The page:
Neighborhoods and police departments throughout the Central Coast are getting ready for Tuesday's National Night Out.
The annual event is designed for people to get to know there neighbors and local law enforcement in an effort to reduce crime.
Aside from the numerous local get-togethers, Sergeant Chuck Strange with the Lompoc Police Department says a block party will be held in the parking lot of Lompoc High School with free food and activities from 5 to 8 p.m.
In Santa Maria, a similar event takes place at Veterans Memorial Community Park and runs from 4 to 8p.
Lompoc's massive new Public Safety Training Complex is opening to the public on Saturday, August 2.
The 68 acre facility is part of Allan Hancock College and cost 38-million to build.
It will serve as a training location for fire fighters, law enforcement, medical teams, hazmat crews—even lifeguards. It's also designed to accommodate training related to homeland security and disaster response.
Highlights of the complex include a firing range, a 1.3 mile high speed track, and a six-story training tower with multiple fire props.
Efforts to fund a new public hiking space in the hills overlooking Pismo Beach may soon have an unexpected source of money.
SLOCOG, the San Luis Obispo Council of Governments had set aside money for upgrades to the Pirate's Cove area. However, the California Coastal Commission only approved a small portion of the proposed improvements leaving an estimated $175,000 on the table for another project.
Brian Reynolds interviews the organizers of a cultural institution on the Central Coast. We’ll hear from Obon Festival event coordinator Tom Nishikawa, and members of the Imichi Taiko Performance Drumming and Odori Dance Company as they prepare to present Japanese and Buddhist Culture to our community.
The Santa Lucia Chapter of the Sierra Club has had an important presence on the Central Coast since 1962. The group has been influential preserving local lands, including Montana de Oro State Park and the Santa Lucia Wilderness Area. Marisa Waddell talks with the chapter’s director and a member of its executive committee about current efforts, like the Central Coast Heritage Protection Act now before Congress, and a campaign for a national marine sanctuary that would extend from Cambria to Santa Barbara.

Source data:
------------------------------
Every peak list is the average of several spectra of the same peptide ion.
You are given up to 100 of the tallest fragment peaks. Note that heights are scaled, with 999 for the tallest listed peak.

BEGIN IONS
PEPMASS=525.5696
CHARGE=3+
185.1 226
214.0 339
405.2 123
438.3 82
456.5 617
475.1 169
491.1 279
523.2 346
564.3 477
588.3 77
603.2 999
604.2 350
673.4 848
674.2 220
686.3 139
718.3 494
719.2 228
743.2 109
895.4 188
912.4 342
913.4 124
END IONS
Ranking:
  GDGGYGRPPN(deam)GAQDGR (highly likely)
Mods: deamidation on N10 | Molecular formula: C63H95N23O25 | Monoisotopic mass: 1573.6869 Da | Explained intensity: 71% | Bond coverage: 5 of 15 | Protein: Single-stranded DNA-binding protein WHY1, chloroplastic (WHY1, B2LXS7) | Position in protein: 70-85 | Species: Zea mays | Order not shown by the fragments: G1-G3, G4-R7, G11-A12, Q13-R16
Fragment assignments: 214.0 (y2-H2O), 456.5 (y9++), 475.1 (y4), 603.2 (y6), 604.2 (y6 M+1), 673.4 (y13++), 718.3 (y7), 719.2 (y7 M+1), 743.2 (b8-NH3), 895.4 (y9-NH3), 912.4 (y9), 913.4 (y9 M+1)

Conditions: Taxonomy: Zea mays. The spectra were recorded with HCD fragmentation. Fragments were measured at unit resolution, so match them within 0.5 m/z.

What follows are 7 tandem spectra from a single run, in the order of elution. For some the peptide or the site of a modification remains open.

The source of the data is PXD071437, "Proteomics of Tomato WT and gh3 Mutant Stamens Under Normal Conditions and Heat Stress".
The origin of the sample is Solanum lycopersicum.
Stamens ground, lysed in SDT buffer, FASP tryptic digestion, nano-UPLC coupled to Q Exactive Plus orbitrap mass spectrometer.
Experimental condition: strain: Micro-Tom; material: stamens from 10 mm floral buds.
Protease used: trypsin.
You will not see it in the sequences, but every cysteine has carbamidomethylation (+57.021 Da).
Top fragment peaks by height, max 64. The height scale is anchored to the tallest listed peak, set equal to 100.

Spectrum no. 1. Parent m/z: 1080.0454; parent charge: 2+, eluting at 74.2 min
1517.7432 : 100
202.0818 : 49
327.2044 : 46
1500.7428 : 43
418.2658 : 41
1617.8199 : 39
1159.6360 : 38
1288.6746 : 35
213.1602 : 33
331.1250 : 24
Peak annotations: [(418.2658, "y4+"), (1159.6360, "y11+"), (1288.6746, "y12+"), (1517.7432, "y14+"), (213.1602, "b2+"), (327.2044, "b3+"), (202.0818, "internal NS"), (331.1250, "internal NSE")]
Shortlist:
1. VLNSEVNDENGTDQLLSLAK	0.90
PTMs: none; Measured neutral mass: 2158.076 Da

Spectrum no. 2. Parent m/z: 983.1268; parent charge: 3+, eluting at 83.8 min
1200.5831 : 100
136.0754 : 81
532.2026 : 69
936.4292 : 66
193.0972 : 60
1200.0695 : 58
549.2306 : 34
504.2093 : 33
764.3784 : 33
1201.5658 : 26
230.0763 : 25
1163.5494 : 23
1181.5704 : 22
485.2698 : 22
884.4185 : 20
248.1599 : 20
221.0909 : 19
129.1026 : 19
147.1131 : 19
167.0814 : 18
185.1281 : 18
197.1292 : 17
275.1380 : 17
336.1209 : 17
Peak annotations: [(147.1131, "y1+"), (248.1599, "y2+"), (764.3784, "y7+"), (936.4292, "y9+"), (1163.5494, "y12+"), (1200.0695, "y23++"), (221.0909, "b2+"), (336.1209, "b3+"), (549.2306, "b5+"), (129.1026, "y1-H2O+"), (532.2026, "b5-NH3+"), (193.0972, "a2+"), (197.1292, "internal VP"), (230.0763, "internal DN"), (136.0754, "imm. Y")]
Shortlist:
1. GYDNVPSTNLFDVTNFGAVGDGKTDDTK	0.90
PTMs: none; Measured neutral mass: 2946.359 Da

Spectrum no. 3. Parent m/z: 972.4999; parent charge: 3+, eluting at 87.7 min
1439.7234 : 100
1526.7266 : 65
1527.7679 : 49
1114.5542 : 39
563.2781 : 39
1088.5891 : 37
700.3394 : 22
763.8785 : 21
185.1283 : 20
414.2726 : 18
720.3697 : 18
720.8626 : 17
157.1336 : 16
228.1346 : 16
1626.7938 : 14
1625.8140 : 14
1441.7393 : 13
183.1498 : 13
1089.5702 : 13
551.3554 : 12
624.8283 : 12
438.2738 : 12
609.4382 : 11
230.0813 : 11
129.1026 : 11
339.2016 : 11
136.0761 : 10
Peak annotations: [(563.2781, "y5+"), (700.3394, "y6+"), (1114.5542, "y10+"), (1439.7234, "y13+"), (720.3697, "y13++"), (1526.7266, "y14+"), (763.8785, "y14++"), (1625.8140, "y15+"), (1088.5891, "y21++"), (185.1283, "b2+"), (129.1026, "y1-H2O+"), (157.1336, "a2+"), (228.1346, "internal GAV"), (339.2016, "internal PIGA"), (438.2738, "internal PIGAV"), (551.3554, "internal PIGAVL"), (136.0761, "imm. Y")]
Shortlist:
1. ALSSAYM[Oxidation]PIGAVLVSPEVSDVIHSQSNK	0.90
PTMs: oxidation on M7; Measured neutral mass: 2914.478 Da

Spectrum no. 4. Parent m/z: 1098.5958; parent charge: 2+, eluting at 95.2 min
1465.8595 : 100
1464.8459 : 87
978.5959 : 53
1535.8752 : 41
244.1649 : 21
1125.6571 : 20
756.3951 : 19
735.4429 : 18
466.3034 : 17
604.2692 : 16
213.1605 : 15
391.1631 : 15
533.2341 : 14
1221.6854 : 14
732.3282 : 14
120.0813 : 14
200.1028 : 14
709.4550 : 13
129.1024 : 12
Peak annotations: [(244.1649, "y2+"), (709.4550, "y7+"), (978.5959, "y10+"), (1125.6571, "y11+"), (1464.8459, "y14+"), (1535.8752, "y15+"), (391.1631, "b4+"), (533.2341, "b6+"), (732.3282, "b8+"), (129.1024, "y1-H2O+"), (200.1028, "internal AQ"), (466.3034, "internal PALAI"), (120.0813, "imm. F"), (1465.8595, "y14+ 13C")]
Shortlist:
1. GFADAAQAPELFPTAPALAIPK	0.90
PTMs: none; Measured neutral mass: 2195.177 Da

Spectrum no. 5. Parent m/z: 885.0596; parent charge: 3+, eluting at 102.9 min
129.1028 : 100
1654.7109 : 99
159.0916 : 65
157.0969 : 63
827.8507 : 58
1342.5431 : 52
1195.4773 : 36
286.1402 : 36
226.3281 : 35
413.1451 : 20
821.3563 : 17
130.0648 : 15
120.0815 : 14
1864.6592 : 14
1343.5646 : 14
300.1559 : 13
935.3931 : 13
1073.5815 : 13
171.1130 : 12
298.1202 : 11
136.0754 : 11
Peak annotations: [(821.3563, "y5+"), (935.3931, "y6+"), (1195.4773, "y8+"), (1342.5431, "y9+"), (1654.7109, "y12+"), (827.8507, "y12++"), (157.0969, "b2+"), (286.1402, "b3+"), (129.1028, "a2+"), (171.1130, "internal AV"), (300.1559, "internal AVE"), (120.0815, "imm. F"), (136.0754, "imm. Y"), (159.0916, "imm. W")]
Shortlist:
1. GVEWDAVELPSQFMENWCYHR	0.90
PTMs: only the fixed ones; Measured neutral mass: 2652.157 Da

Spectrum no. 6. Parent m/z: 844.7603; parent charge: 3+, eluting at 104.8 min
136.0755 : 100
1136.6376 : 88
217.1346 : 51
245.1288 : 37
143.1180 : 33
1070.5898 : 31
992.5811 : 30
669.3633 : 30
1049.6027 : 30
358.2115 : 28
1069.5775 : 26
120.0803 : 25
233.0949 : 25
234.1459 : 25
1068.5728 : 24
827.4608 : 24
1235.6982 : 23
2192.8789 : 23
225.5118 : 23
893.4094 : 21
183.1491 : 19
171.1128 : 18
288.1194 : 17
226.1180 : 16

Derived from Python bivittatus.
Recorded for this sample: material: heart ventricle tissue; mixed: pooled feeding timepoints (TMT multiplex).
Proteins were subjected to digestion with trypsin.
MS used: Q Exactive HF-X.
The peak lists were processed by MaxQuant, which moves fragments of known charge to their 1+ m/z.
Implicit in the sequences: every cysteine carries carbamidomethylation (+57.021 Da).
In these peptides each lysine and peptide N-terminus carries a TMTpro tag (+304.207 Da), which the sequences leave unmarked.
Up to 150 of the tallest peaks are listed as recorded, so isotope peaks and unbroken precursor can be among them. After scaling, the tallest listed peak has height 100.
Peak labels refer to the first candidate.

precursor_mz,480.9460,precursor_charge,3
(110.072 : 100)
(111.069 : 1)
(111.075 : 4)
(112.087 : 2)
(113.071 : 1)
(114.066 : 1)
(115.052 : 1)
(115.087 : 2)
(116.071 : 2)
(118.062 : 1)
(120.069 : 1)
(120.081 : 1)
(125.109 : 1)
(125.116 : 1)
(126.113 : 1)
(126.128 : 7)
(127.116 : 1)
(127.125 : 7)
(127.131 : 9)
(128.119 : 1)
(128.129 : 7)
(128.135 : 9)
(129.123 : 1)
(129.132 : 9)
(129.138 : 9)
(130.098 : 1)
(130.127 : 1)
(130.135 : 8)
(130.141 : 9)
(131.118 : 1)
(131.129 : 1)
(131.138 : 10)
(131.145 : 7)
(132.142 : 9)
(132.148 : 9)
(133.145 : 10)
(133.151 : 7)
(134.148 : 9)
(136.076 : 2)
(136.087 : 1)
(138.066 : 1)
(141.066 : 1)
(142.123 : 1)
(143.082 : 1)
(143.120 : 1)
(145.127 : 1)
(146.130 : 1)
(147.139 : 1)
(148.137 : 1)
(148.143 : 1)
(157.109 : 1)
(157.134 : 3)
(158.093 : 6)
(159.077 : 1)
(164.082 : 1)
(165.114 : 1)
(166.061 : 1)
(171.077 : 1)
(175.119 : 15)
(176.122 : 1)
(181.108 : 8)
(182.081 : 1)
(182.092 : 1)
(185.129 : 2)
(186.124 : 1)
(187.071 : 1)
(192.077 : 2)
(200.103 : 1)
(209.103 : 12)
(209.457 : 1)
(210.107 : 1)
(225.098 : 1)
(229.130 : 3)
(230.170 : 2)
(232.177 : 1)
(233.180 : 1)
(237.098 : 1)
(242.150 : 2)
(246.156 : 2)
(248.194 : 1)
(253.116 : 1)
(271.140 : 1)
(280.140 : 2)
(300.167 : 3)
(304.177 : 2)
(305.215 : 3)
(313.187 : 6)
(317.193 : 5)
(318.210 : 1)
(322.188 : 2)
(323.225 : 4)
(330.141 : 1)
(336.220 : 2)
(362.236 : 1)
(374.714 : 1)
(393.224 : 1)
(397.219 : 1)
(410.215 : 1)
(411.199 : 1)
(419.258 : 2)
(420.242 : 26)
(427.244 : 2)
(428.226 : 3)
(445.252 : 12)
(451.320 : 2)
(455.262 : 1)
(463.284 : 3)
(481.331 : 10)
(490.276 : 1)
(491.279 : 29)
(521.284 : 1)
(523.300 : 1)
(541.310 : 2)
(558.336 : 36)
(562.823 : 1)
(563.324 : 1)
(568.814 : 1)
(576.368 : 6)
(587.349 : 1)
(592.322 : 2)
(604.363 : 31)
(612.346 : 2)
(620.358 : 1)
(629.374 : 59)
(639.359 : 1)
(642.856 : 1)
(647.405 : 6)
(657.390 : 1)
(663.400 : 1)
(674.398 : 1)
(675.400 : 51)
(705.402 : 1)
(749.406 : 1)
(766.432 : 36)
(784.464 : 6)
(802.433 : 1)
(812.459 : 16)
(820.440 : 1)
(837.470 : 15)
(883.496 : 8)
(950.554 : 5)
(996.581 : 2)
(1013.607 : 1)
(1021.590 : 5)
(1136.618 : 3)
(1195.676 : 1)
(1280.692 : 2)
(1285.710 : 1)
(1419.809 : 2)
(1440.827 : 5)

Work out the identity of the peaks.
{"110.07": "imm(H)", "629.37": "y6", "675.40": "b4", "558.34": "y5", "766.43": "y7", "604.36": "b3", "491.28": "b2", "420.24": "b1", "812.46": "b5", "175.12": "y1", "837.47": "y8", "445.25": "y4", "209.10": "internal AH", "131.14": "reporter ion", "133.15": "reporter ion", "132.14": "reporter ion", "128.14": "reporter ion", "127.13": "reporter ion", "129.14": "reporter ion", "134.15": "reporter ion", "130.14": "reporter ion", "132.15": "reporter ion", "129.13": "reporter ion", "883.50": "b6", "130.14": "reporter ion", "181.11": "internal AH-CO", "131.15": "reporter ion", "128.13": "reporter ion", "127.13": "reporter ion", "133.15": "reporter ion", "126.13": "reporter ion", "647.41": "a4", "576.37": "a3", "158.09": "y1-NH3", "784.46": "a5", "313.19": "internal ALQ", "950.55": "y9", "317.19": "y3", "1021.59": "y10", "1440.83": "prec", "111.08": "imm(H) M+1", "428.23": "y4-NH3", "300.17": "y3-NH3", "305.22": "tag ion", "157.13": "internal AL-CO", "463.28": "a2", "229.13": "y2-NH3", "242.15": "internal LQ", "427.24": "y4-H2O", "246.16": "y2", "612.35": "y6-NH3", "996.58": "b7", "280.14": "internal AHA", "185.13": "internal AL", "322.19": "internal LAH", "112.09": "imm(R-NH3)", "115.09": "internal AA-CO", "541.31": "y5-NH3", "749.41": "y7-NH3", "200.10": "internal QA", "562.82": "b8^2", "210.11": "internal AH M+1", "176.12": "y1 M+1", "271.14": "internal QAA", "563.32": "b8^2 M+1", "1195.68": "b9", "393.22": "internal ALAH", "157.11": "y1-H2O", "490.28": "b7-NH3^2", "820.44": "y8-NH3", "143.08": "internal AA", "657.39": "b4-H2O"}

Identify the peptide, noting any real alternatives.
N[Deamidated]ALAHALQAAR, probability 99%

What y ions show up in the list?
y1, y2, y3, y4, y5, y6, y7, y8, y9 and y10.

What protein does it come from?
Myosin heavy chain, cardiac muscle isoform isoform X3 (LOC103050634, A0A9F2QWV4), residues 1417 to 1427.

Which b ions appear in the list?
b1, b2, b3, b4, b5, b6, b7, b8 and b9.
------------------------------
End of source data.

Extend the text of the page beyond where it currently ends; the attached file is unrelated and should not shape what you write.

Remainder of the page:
More than 27,000 low-income Santa Barbara County children count on their school lunch programs to help stay nourished. However, when summer comes and school lets out, food insecurity can become a serious problem.
But now, there's a program in place to help feed those kids healthy breakfasts and lunches, five days a week for eight weeks. It's part of the No Kid Hungry campaign and it was spearheaded by Oscar-winning actor and Santa Barbara resident Jeff Bridges. Locally, it's called Food4Kids.
As communities throughout the state continue to look for opportunities to increase the availability of clean energy, many are looking at the feasibility of forming Community Choice Aggregations. What is Community Choice Aggregation (CCA)? CCA allows communities to pool together participating electricity customers for purchasing and generating power on their behalf.
Although many may think traditional libraries have outlived their purpose; these evolving institutions are seeing a resurgence as cornerstones of education, innovation, somewhere to access new technology, and a place to create community. Nowhere may this be truer than on the Central Coast where libraries are thriving. According to the California State Library, between 2010 and 2011 in San Luis Obispo County a total of 2,432,510 items were checked out.
Annual gay pride celebrations are underway along the Central Coast and will continue through Sunday.
Thousands are expected to turn out for Santa Barbara's main pride event at Leadbetter Beach on Saturday and San Luis Obispo's festival on Sunday in Mission Plaza.
In addition to these, both counties have a variety of other social and informational events. One popular annual offering is the free legal forum held at the San Luis Obispo County Library tomorrow morning.
Since 2010 the County of San Luis Obispo has seen a marked increase in the number of people with disabilities. ACTION reported in 2013 at least 14% of survey respondents either had a permanent physical or mental disability that substantially limited a major life activity, or there was someone in their household who did. Although many would consider access for people with disabilities as a civil right, too often people with disabilities are treated as a social minority.
The Land Conservancy of San Luis Obispo County is working to acquire a 900 acre private ranch and turn it into public lands surrounding Pismo Beach. It's called the Pismo Preserve, and the group still needs nearly a half a million dollars to achieve the goal.
Organizers hope this Sunday's Jazz and Blues Festival at Dinosaur Caves Park will help.